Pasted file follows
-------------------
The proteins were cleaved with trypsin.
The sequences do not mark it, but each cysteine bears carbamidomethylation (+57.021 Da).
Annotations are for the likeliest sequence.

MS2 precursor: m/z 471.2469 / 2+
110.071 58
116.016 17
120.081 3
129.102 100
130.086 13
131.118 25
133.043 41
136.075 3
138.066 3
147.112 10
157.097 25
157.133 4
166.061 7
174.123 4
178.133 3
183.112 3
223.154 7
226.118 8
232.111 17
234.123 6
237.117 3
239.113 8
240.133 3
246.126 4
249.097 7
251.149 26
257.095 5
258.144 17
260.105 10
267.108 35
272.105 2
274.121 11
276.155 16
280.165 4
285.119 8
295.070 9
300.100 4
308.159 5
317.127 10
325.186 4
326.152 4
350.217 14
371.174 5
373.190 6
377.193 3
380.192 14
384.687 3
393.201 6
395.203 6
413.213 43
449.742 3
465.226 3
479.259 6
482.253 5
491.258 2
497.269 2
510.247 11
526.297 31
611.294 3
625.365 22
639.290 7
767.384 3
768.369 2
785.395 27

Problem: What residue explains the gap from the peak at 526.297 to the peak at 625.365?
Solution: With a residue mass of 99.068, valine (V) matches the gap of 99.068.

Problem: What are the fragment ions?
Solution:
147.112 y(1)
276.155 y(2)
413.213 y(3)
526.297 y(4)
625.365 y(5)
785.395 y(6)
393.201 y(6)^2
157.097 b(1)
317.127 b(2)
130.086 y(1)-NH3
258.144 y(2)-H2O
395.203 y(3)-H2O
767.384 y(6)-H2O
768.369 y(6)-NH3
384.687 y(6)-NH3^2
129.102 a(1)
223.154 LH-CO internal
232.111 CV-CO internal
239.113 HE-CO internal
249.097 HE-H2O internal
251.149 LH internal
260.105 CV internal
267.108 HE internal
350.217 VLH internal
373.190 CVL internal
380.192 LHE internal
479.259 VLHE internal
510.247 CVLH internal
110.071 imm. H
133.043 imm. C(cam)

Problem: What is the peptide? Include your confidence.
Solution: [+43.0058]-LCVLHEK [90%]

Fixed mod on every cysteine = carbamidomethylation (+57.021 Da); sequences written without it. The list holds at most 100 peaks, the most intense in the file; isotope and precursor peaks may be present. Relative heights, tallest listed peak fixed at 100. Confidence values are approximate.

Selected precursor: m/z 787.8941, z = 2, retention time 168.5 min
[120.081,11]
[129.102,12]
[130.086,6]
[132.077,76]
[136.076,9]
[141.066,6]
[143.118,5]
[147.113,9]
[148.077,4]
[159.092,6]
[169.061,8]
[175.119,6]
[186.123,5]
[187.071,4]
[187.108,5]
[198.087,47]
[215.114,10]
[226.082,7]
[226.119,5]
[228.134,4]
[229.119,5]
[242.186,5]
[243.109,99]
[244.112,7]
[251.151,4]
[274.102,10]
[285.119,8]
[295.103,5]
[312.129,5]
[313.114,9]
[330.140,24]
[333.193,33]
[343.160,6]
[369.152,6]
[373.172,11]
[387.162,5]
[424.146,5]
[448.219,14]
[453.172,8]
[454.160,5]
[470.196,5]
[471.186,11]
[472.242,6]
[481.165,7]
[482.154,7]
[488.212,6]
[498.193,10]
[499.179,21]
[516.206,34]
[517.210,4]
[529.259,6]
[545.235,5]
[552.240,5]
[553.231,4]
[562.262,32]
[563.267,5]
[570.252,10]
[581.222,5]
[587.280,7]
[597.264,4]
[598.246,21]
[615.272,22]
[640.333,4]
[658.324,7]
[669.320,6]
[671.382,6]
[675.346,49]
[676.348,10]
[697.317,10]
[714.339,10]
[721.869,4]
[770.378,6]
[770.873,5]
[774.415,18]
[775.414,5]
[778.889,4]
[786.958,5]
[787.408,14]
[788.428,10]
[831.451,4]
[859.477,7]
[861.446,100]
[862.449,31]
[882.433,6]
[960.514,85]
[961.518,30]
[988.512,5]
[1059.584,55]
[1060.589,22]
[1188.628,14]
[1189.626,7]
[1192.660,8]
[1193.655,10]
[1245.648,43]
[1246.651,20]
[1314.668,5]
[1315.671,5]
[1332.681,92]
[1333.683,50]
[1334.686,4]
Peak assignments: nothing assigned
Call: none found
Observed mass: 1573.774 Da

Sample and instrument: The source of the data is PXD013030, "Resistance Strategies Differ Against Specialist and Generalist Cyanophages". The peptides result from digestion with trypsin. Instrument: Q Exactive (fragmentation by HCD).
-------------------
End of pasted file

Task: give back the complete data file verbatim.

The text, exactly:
The proteins were cleaved with trypsin.
The sequences do not mark it, but each cysteine bears carbamidomethylation (+57.021 Da).
Annotations are for the likeliest sequence.

MS2 precursor: m/z 471.2469 / 2+
110.071 58
116.016 17
120.081 3
129.102 100
130.086 13
131.118 25
133.043 41
136.075 3
138.066 3
147.112 10
157.097 25
157.133 4
166.061 7
174.123 4
178.133 3
183.112 3
223.154 7
226.118 8
232.111 17
234.123 6
237.117 3
239.113 8
240.133 3
246.126 4
249.097 7
251.149 26
257.095 5
258.144 17
260.105 10
267.108 35
272.105 2
274.121 11
276.155 16
280.165 4
285.119 8
295.070 9
300.100 4
308.159 5
317.127 10
325.186 4
326.152 4
350.217 14
371.174 5
373.190 6
377.193 3
380.192 14
384.687 3
393.201 6
395.203 6
413.213 43
449.742 3
465.226 3
479.259 6
482.253 5
491.258 2
497.269 2
510.247 11
526.297 31
611.294 3
625.365 22
639.290 7
767.384 3
768.369 2
785.395 27

Problem: What residue explains the gap from the peak at 526.297 to the peak at 625.365?
Solution: With a residue mass of 99.068, valine (V) matches the gap of 99.068.

Problem: What are the fragment ions?
Solution:
147.112 y(1)
276.155 y(2)
413.213 y(3)
526.297 y(4)
625.365 y(5)
785.395 y(6)
393.201 y(6)^2
157.097 b(1)
317.127 b(2)
130.086 y(1)-NH3
258.144 y(2)-H2O
395.203 y(3)-H2O
767.384 y(6)-H2O
768.369 y(6)-NH3
384.687 y(6)-NH3^2
129.102 a(1)
223.154 LH-CO internal
232.111 CV-CO internal
239.113 HE-CO internal
249.097 HE-H2O internal
251.149 LH internal
260.105 CV internal
267.108 HE internal
350.217 VLH internal
373.190 CVL internal
380.192 LHE internal
479.259 VLHE internal
510.247 CVLH internal
110.071 imm. H
133.043 imm. C(cam)

Problem: What is the peptide? Include your confidence.
Solution: [+43.0058]-LCVLHEK [90%]

Fixed mod on every cysteine = carbamidomethylation (+57.021 Da); sequences written without it. The list holds at most 100 peaks, the most intense in the file; isotope and precursor peaks may be present. Relative heights, tallest listed peak fixed at 100. Confidence values are approximate.

Selected precursor: m/z 787.8941, z = 2, retention time 168.5 min
[120.081,11]
[129.102,12]
[130.086,6]
[132.077,76]
[136.076,9]
[141.066,6]
[143.118,5]
[147.113,9]
[148.077,4]
[159.092,6]
[169.061,8]
[175.119,6]
[186.123,5]
[187.071,4]
[187.108,5]
[198.087,47]
[215.114,10]
[226.082,7]
[226.119,5]
[228.134,4]
[229.119,5]
[242.186,5]
[243.109,99]
[244.112,7]
[251.151,4]
[274.102,10]
[285.119,8]
[295.103,5]
[312.129,5]
[313.114,9]
[330.140,24]
[333.193,33]
[343.160,6]
[369.152,6]
[373.172,11]
[387.162,5]
[424.146,5]
[448.219,14]
[453.172,8]
[454.160,5]
[470.196,5]
[471.186,11]
[472.242,6]
[481.165,7]
[482.154,7]
[488.212,6]
[498.193,10]
[499.179,21]
[516.206,34]
[517.210,4]
[529.259,6]
[545.235,5]
[552.240,5]
[553.231,4]
[562.262,32]
[563.267,5]
[570.252,10]
[581.222,5]
[587.280,7]
[597.264,4]
[598.246,21]
[615.272,22]
[640.333,4]
[658.324,7]
[669.320,6]
[671.382,6]
[675.346,49]
[676.348,10]
[697.317,10]
[714.339,10]
[721.869,4]
[770.378,6]
[770.873,5]
[774.415,18]
[775.414,5]
[778.889,4]
[786.958,5]
[787.408,14]
[788.428,10]
[831.451,4]
[859.477,7]
[861.446,100]
[862.449,31]
[882.433,6]
[960.514,85]
[961.518,30]
[988.512,5]
[1059.584,55]
[1060.589,22]
[1188.628,14]
[1189.626,7]
[1192.660,8]
[1193.655,10]
[1245.648,43]
[1246.651,20]
[1314.668,5]
[1315.671,5]
[1332.681,92]
[1333.683,50]
[1334.686,4]
Peak assignments: nothing assigned
Call: none found
Observed mass: 1573.774 Da

Sample and instrument: The source of the data is PXD013030, "Resistance Strategies Differ Against Specialist and Generalist Cyanophages". The peptides result from digestion with trypsin. Instrument: Q Exactive (fragmentation by HCD).